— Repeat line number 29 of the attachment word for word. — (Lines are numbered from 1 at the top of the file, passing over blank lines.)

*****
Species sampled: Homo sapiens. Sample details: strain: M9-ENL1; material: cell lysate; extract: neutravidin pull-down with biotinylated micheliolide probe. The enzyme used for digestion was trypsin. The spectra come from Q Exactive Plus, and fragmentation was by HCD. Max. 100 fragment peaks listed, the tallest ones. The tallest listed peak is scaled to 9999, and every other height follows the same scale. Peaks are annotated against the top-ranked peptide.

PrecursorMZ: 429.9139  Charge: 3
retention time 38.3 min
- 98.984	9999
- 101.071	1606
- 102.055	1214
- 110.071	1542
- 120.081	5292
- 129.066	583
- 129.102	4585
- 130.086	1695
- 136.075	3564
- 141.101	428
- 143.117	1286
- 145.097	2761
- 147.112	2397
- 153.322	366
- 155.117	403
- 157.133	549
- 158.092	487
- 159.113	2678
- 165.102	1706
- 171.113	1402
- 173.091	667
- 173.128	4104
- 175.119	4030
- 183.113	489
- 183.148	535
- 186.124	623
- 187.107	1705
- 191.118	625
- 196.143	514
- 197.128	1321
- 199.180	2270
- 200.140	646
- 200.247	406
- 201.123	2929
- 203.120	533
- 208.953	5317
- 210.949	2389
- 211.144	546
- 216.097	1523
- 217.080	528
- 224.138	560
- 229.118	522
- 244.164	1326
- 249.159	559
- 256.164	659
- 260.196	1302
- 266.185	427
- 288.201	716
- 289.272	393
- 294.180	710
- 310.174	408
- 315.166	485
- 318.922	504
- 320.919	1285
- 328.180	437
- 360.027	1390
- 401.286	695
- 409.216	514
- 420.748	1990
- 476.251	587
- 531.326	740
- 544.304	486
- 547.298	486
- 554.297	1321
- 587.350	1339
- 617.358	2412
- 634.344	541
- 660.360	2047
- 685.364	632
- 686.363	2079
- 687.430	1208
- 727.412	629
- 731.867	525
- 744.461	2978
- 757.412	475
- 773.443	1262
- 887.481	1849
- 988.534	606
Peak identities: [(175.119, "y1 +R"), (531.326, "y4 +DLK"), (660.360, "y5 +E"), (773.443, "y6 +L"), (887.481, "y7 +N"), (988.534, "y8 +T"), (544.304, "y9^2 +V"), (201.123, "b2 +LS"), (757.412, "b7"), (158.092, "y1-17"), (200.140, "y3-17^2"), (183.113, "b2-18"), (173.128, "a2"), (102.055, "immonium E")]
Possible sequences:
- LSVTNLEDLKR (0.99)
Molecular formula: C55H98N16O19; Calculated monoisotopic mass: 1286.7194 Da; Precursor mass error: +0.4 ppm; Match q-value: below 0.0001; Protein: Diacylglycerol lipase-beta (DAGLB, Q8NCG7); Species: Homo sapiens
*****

- 186.124	623